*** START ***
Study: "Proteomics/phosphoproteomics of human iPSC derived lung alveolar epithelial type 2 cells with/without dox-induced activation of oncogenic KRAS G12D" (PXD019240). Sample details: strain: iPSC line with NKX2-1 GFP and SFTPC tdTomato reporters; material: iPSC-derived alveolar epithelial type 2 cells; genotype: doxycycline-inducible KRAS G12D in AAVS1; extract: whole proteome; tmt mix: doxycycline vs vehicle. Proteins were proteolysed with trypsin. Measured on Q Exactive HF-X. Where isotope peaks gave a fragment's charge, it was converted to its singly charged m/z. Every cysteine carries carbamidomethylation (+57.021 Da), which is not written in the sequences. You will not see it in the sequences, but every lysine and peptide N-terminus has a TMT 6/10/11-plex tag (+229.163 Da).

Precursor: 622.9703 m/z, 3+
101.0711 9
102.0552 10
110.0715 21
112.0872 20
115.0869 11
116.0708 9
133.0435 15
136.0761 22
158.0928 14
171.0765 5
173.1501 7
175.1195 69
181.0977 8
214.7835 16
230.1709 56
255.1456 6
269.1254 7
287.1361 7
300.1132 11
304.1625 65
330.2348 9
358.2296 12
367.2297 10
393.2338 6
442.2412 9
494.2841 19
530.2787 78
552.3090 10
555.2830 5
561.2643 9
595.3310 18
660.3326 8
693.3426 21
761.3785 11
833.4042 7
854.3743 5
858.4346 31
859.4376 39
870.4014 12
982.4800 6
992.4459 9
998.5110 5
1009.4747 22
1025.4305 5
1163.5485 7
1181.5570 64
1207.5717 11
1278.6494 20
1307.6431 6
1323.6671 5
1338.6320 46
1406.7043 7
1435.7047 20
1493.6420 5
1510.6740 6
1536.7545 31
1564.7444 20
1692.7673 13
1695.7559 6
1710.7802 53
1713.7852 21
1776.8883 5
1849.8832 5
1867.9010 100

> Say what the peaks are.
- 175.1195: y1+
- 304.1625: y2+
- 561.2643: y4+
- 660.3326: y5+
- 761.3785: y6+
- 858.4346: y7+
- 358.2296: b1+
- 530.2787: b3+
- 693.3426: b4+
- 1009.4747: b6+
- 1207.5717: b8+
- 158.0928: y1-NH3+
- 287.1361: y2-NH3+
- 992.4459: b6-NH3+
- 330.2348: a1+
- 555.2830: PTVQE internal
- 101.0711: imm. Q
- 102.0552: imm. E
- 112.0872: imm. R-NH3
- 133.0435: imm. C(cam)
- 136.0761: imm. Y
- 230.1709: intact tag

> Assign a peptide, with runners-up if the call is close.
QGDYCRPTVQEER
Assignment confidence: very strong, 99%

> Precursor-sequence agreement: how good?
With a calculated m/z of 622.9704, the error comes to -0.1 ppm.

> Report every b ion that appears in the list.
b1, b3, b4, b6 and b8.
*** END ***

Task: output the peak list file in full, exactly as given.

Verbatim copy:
Study: "Proteomics/phosphoproteomics of human iPSC derived lung alveolar epithelial type 2 cells with/without dox-induced activation of oncogenic KRAS G12D" (PXD019240). Sample details: strain: iPSC line with NKX2-1 GFP and SFTPC tdTomato reporters; material: iPSC-derived alveolar epithelial type 2 cells; genotype: doxycycline-inducible KRAS G12D in AAVS1; extract: whole proteome; tmt mix: doxycycline vs vehicle. Proteins were proteolysed with trypsin. Measured on Q Exactive HF-X. Where isotope peaks gave a fragment's charge, it was converted to its singly charged m/z. Every cysteine carries carbamidomethylation (+57.021 Da), which is not written in the sequences. You will not see it in the sequences, but every lysine and peptide N-terminus has a TMT 6/10/11-plex tag (+229.163 Da).

Precursor: 622.9703 m/z, 3+
101.0711 9
102.0552 10
110.0715 21
112.0872 20
115.0869 11
116.0708 9
133.0435 15
136.0761 22
158.0928 14
171.0765 5
173.1501 7
175.1195 69
181.0977 8
214.7835 16
230.1709 56
255.1456 6
269.1254 7
287.1361 7
300.1132 11
304.1625 65
330.2348 9
358.2296 12
367.2297 10
393.2338 6
442.2412 9
494.2841 19
530.2787 78
552.3090 10
555.2830 5
561.2643 9
595.3310 18
660.3326 8
693.3426 21
761.3785 11
833.4042 7
854.3743 5
858.4346 31
859.4376 39
870.4014 12
982.4800 6
992.4459 9
998.5110 5
1009.4747 22
1025.4305 5
1163.5485 7
1181.5570 64
1207.5717 11
1278.6494 20
1307.6431 6
1323.6671 5
1338.6320 46
1406.7043 7
1435.7047 20
1493.6420 5
1510.6740 6
1536.7545 31
1564.7444 20
1692.7673 13
1695.7559 6
1710.7802 53
1713.7852 21
1776.8883 5
1849.8832 5
1867.9010 100

> Say what the peaks are.
- 175.1195: y1+
- 304.1625: y2+
- 561.2643: y4+
- 660.3326: y5+
- 761.3785: y6+
- 858.4346: y7+
- 358.2296: b1+
- 530.2787: b3+
- 693.3426: b4+
- 1009.4747: b6+
- 1207.5717: b8+
- 158.0928: y1-NH3+
- 287.1361: y2-NH3+
- 992.4459: b6-NH3+
- 330.2348: a1+
- 555.2830: PTVQE internal
- 101.0711: imm. Q
- 102.0552: imm. E
- 112.0872: imm. R-NH3
- 133.0435: imm. C(cam)
- 136.0761: imm. Y
- 230.1709: intact tag

> Assign a peptide, with runners-up if the call is close.
QGDYCRPTVQEER
Assignment confidence: very strong, 99%

> Precursor-sequence agreement: how good?
With a calculated m/z of 622.9704, the error comes to -0.1 ppm.

> Report every b ion that appears in the list.
b1, b3, b4, b6 and b8.